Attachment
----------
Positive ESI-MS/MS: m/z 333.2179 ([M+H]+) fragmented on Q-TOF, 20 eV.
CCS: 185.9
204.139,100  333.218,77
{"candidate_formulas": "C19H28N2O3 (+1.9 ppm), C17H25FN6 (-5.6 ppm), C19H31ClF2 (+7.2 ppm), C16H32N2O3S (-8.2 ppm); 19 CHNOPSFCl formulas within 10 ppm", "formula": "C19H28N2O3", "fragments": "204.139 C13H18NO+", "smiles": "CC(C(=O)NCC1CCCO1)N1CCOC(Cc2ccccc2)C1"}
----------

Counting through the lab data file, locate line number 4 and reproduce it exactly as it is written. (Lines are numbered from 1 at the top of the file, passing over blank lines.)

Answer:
{"candidate_formulas": "C19H28N2O3 (+1.9 ppm), C17H25FN6 (-5.6 ppm), C19H31ClF2 (+7.2 ppm), C16H32N2O3S (-8.2 ppm); 19 CHNOPSFCl formulas within 10 ppm", "formula": "C19H28N2O3", "fragments": "204.139 C13H18NO+", "smiles": "CC(C(=O)NCC1CCCO1)N1CCOC(Cc2ccccc2)C1"}